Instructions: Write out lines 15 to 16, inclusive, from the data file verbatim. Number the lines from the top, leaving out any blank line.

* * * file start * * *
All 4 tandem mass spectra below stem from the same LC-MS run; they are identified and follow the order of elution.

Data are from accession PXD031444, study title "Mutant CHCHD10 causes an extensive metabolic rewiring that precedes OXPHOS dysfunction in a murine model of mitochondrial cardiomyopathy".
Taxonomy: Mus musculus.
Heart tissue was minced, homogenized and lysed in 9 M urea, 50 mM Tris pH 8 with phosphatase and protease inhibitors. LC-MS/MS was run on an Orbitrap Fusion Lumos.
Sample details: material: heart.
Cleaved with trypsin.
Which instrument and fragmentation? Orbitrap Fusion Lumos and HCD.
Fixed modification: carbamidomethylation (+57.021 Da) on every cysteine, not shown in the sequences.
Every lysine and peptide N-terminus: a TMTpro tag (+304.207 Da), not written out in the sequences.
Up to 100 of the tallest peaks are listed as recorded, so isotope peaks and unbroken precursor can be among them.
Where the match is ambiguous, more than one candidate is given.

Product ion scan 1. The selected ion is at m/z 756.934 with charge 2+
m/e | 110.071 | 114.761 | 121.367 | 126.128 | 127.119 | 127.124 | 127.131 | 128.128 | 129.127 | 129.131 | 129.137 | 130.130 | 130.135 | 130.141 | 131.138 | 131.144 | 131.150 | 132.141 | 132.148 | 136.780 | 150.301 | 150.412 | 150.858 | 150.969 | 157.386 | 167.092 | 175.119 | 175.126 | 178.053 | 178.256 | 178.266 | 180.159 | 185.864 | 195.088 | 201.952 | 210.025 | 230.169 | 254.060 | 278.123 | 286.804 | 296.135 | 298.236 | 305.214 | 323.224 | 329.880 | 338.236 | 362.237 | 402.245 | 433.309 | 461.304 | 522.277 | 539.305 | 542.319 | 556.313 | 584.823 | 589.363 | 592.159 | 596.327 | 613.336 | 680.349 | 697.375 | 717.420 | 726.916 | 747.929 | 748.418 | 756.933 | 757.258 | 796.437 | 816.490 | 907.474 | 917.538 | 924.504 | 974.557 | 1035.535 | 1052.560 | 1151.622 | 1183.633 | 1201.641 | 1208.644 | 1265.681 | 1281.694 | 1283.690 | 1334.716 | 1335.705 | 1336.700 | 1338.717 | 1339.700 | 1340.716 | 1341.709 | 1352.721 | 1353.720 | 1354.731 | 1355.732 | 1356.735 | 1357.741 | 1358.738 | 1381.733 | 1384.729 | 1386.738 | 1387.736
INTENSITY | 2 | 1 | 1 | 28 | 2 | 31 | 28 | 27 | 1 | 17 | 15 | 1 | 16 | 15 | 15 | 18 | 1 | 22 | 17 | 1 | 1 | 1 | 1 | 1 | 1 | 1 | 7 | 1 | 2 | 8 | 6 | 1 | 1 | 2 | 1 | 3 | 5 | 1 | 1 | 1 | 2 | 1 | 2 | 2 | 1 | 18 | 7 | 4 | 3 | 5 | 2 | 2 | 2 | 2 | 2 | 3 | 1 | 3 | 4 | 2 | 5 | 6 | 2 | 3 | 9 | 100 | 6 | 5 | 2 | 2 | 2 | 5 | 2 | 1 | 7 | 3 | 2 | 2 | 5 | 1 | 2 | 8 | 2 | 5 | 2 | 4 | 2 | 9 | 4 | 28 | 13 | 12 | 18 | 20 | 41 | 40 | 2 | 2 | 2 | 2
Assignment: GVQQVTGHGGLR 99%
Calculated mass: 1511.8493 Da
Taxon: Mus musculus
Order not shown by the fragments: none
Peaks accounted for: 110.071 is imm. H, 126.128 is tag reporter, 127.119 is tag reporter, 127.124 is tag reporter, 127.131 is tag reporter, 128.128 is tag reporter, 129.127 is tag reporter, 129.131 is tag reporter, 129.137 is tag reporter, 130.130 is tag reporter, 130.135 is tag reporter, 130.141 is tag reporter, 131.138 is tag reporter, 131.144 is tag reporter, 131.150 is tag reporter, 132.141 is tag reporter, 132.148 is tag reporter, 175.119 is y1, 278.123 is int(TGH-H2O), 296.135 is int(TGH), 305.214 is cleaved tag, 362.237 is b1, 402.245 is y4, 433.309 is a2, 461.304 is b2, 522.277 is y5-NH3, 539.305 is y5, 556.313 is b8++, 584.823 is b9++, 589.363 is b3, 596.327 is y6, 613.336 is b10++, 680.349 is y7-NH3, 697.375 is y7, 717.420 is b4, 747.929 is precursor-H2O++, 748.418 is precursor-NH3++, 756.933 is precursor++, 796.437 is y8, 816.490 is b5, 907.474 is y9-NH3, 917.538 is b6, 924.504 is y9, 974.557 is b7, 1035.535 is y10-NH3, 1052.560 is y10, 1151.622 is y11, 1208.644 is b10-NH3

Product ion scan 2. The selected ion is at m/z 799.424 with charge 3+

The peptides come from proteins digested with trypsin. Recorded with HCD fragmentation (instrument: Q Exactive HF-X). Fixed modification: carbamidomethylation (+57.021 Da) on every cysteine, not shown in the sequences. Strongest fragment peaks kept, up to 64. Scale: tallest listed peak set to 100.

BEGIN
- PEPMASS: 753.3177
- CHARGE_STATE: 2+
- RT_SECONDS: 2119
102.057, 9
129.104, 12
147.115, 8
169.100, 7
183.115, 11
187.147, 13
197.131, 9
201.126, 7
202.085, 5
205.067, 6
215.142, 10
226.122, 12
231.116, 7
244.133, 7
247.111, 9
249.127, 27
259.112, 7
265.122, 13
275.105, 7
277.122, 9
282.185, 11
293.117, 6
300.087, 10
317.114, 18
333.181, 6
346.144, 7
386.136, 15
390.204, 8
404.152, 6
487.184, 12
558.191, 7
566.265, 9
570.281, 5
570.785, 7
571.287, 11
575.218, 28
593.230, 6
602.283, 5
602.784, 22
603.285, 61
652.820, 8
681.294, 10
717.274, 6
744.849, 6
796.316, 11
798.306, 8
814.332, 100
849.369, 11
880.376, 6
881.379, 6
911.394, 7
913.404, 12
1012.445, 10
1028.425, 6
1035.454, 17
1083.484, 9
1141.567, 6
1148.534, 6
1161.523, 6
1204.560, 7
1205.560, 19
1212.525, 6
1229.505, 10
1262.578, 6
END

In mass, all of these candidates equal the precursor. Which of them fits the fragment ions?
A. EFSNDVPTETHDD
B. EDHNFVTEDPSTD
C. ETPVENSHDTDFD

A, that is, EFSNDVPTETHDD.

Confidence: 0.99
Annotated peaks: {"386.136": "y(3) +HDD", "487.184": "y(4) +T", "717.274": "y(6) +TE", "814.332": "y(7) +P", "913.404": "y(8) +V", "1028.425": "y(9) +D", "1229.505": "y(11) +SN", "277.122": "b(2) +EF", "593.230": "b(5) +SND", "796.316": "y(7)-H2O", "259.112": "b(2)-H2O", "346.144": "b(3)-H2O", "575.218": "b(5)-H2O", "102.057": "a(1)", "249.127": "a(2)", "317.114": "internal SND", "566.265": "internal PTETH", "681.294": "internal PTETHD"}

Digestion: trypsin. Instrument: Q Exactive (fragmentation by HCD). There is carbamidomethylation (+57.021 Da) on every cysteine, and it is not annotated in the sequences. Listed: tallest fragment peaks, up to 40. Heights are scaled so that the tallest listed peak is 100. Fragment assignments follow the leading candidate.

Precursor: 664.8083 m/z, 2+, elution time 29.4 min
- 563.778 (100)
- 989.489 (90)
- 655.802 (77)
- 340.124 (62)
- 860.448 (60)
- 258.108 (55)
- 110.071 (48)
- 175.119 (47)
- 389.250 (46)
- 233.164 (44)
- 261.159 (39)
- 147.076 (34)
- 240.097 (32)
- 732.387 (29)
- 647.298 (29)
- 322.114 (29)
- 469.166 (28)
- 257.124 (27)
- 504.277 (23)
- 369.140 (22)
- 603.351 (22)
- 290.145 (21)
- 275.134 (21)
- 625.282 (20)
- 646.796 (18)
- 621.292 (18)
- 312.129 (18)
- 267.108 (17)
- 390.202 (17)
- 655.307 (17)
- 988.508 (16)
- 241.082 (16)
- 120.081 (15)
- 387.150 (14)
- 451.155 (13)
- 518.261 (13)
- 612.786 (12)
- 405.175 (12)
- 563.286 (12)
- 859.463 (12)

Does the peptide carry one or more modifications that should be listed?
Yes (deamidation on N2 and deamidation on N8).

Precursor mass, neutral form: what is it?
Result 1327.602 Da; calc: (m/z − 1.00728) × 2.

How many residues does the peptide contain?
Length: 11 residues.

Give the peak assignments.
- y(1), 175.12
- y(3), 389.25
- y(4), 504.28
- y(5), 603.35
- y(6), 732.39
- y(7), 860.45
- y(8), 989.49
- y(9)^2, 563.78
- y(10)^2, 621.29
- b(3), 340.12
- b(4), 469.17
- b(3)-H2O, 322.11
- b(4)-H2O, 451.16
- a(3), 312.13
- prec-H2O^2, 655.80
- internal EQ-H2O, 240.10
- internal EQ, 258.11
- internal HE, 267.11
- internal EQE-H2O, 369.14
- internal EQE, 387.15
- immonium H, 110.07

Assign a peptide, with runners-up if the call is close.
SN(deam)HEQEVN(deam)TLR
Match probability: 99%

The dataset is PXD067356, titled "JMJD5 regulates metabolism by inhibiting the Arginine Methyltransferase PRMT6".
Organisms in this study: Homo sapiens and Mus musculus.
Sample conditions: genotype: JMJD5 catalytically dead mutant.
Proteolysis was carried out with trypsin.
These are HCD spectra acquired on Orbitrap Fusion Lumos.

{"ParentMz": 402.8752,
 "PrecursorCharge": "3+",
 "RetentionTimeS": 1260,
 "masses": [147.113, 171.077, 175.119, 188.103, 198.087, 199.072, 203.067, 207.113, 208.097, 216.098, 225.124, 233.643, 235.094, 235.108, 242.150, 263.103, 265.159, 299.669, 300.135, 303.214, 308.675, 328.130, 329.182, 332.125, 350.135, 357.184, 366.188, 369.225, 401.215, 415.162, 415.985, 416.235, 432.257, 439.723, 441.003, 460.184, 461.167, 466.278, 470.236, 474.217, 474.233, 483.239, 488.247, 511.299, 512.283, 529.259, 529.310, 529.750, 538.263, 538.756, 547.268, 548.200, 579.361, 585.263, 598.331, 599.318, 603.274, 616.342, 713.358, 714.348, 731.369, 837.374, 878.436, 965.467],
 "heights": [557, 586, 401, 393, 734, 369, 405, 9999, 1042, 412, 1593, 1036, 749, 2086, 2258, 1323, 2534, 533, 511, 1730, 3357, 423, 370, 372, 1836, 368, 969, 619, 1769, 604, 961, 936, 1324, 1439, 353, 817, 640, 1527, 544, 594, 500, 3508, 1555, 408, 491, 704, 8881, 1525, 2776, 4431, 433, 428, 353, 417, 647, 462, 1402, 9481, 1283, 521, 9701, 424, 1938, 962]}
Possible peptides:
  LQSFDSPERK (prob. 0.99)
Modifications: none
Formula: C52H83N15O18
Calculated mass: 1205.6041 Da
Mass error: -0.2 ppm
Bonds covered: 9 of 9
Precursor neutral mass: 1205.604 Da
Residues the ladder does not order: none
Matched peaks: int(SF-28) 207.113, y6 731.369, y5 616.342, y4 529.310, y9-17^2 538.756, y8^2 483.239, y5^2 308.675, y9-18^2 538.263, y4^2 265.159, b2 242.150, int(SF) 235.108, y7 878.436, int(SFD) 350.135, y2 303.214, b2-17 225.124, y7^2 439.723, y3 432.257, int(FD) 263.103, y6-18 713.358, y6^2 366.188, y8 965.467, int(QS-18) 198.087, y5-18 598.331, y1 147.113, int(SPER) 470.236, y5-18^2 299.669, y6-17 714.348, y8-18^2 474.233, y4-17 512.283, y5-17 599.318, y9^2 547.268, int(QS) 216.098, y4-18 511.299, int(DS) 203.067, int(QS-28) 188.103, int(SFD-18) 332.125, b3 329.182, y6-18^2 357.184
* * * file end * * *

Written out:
Assignment: GVQQVTGHGGLR 99%
Calculated mass: 1511.8493 Da